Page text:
I have just come back from the Flannery Centre, and my first impression is: it’s beautiful. The Flannery Centre, as the name suggests, is a centre devoted to Flannery-type things: science, the environment, the future. Its very name is giving the Andrew Bolts of the world the shudders.
As you drive up to it, you see the small windmill, you see the banks of solar panels, you see the pink shades for the new plantings of trees that will surround it.
Inside, it’s a gallery of light; there’s a warm, earthy wall made out of earth; there are stones wrapped stylishly in wire.
It’s not just what it looks like, it’s the smell.
It simply doesn’t have that vaguely toxic smell of brand new things. So even though the place still has that construction area look, it doesn’t have that new-construction, new-car, cheap-furniture-warehouse smell. It smells neutral, natural, pleasant.
It’s the opposite of the thing I mentally call “f*ck you architecture”. Sorry if this seems rude, but every time I see a new example go up somewhere, I feel like someone is giving me the forks. Someone with some money to invest is giving me a bit more ugliness to live with, another depressing bulky good centre full of new things out of crates from China smelling like a chemical factory. I buy things from these centres, by the way – nice big bags of dog food, for example – because these places are so darned drive-in-and-park-easily convenient. But I always feel vaguely depressed about it. There’s this sense that we – the public – are worth nothing more than the sum total of our wallets.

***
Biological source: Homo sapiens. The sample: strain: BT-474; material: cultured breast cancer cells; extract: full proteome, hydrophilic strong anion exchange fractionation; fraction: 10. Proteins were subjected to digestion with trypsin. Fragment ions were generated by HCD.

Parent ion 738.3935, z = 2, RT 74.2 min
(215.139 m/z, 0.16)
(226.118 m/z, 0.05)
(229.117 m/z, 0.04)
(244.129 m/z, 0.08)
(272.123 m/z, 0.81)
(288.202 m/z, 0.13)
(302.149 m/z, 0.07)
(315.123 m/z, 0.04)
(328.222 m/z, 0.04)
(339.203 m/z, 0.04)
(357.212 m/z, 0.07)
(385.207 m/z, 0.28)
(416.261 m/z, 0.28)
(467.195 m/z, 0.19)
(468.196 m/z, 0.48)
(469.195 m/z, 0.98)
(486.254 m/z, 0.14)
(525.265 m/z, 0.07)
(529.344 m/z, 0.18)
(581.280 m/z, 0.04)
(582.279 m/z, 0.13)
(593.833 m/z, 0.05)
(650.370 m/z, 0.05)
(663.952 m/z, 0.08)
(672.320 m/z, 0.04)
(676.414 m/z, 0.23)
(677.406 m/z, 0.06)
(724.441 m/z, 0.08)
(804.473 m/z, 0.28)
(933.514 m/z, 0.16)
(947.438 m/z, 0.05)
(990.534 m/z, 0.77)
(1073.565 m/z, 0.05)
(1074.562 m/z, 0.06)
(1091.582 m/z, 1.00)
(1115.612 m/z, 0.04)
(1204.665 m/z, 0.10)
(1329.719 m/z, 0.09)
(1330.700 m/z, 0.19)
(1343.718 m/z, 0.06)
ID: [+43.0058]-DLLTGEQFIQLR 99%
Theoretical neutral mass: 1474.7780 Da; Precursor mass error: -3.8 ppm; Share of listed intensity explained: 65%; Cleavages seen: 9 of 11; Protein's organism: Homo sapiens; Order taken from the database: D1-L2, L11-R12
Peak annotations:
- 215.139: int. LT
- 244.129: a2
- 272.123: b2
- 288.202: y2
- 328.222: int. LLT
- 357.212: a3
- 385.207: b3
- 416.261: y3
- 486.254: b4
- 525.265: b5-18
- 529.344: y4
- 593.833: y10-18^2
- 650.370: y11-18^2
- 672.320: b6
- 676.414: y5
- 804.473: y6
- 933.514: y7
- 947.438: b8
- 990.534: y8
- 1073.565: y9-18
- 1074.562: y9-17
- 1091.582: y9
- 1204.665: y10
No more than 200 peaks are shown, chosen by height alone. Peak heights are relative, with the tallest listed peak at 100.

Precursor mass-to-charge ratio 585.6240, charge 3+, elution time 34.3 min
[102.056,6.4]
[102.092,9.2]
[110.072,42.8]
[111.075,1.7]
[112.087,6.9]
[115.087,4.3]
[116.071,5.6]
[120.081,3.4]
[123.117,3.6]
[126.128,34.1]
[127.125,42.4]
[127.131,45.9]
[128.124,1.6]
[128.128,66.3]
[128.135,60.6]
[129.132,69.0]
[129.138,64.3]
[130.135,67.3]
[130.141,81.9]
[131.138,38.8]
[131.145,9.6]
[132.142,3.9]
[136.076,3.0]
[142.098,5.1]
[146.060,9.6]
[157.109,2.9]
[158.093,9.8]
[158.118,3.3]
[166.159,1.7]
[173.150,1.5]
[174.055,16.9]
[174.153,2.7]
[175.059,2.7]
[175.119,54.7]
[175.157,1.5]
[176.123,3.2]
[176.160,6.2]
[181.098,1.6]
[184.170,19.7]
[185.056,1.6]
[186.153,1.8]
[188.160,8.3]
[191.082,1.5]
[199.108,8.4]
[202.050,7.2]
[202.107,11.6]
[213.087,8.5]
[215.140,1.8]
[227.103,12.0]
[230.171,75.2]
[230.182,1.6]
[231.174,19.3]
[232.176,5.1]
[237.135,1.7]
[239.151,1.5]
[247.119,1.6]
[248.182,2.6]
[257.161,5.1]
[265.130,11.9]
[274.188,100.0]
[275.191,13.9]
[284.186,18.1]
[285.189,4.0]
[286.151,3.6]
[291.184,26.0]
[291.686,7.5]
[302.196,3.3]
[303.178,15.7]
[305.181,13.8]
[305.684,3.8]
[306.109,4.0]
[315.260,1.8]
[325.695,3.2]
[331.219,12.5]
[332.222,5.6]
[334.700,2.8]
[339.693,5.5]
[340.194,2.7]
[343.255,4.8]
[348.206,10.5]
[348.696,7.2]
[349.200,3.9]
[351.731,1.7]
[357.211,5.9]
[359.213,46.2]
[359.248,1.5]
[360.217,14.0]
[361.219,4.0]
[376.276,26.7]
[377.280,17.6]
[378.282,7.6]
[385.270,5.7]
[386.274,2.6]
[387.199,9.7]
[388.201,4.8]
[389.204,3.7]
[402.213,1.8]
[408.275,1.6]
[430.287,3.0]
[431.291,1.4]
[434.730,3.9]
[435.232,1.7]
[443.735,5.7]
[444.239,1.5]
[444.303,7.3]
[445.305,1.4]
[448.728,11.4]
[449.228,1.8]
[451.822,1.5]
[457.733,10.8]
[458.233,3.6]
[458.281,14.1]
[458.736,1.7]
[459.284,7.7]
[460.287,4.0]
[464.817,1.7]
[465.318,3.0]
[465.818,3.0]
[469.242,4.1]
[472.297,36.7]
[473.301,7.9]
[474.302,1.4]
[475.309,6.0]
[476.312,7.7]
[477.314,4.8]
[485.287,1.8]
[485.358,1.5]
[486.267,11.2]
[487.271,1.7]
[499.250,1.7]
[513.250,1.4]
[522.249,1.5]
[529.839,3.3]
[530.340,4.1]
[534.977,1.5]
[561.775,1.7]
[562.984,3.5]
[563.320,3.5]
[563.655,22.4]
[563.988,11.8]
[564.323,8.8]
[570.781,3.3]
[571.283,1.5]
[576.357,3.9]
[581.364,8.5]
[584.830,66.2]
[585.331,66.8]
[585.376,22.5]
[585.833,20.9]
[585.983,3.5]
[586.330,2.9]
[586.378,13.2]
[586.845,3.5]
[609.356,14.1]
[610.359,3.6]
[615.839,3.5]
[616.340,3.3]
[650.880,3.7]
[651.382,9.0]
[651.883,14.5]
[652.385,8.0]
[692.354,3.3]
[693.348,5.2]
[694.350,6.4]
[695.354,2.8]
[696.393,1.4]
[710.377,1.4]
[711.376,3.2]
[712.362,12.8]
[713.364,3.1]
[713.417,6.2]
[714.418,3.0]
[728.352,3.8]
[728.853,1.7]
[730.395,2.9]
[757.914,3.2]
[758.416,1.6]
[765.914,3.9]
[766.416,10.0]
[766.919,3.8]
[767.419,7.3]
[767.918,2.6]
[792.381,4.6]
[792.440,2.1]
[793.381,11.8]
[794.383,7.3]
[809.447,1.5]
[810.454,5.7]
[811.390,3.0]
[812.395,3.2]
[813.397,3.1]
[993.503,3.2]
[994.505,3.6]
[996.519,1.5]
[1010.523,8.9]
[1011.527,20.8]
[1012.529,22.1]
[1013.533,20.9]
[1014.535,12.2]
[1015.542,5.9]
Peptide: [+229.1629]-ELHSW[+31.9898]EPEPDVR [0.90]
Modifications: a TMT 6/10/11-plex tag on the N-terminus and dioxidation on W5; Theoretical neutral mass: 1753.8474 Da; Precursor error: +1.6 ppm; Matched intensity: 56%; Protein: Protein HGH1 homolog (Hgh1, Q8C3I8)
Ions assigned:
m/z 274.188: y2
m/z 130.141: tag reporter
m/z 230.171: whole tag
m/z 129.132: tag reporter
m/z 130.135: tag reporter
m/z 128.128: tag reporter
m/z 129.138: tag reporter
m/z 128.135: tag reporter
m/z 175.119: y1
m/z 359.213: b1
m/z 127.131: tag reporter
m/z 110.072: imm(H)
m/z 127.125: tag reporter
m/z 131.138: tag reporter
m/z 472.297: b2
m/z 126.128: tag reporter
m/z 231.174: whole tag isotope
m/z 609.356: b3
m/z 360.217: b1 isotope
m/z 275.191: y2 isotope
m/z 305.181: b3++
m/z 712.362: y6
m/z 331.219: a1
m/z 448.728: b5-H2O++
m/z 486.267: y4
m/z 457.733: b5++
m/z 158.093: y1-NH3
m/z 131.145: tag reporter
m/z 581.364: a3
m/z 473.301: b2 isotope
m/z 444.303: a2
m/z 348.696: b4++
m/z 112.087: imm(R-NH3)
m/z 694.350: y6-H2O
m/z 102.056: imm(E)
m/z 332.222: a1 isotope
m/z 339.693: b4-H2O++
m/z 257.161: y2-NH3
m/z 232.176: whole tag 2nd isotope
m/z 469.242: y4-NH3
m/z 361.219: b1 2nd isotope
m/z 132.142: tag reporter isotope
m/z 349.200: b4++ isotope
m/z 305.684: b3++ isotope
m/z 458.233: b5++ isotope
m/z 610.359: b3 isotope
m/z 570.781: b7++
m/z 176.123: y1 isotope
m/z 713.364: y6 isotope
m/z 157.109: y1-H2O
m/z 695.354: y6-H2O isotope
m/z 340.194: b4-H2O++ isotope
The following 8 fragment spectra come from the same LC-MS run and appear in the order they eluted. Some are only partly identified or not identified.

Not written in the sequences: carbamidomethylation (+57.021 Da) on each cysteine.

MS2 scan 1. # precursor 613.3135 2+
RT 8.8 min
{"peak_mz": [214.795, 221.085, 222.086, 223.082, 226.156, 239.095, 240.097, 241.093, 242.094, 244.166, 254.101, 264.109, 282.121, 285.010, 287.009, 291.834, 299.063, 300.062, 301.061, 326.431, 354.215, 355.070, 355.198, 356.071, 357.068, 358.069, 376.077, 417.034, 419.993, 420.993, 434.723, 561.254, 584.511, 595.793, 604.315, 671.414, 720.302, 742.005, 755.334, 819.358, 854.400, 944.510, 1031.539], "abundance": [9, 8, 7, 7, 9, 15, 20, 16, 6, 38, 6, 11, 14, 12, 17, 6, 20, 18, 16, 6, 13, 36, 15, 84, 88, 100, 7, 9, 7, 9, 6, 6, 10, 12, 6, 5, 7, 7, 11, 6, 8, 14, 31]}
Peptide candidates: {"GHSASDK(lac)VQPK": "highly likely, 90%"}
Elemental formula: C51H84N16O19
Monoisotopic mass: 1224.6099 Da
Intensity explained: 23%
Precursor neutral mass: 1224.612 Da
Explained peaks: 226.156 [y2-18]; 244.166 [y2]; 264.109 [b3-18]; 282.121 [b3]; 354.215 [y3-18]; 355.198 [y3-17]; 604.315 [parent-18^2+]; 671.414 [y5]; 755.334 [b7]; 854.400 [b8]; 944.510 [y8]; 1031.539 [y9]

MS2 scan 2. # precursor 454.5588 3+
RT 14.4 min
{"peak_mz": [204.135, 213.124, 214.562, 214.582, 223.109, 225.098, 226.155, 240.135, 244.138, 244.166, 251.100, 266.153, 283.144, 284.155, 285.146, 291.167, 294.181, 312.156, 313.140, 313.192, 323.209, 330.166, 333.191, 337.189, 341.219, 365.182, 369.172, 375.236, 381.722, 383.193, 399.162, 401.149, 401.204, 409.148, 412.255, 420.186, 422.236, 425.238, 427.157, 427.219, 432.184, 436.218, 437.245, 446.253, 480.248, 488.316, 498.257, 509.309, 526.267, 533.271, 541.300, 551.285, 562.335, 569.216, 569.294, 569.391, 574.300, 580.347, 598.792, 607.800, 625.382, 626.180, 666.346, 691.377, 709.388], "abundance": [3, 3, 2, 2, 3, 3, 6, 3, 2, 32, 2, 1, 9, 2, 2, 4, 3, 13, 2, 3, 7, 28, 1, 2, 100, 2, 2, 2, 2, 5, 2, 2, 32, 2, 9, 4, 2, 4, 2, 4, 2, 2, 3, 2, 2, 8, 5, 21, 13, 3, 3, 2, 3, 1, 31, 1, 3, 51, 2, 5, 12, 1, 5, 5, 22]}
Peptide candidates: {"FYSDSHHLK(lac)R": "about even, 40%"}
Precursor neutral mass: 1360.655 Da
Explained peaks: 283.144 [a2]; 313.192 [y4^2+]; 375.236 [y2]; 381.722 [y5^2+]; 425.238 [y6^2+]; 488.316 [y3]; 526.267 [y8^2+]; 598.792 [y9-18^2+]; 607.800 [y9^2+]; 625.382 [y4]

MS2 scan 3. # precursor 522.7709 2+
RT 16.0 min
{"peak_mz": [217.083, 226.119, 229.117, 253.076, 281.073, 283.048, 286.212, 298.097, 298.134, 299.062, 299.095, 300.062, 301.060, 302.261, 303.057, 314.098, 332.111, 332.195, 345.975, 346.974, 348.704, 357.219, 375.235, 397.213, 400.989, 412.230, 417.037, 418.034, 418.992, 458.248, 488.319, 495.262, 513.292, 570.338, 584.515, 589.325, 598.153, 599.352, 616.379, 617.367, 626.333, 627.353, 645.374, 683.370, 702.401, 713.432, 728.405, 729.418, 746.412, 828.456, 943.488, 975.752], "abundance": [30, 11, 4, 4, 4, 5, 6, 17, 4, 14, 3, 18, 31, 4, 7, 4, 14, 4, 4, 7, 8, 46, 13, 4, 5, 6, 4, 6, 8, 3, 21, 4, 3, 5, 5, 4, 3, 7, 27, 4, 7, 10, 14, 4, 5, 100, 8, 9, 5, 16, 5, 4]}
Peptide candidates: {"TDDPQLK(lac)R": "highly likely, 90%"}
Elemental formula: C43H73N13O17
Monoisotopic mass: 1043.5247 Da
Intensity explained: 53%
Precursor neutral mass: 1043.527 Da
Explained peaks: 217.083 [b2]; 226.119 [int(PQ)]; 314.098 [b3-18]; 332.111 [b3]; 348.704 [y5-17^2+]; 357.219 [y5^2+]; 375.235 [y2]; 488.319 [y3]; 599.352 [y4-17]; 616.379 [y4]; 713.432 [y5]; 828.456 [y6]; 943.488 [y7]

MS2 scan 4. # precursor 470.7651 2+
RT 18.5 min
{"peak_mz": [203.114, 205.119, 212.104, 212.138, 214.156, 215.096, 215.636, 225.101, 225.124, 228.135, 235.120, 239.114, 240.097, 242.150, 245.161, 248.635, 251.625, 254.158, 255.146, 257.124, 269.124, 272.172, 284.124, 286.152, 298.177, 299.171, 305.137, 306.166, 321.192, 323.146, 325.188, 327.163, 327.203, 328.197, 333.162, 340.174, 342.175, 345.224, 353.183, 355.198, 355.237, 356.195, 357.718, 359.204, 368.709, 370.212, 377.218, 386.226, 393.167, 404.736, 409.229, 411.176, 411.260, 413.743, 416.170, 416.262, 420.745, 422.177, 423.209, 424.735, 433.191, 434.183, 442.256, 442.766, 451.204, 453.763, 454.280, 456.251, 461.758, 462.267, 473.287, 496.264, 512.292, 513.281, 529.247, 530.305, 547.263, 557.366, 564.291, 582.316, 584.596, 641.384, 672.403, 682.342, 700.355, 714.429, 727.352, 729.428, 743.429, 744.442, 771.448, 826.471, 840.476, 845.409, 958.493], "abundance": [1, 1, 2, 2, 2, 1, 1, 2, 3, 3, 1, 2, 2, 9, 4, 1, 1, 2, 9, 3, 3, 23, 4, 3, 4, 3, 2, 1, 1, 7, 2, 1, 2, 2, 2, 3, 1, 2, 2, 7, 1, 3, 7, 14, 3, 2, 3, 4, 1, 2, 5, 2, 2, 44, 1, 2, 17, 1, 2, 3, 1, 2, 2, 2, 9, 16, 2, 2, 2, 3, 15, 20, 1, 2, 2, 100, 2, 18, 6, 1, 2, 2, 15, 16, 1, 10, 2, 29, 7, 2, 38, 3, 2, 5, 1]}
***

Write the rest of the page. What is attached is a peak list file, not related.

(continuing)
The Flannery Centre, by contrast, calls to something different: its very design and existence is saying that I’m more interesting than my wallet. It says I might want to come here to talk about the state of the world, or learn how to make buildings that are environmentally friendly, or see an art show.
Professor Flannery himself will be here on Friday. The night before that, there’s the launch of the centre’s first art exhibition. I’m going to miss all this because I’ll be in Sydney for two days on secret doco business. But I’m looking forward to getting back there soon.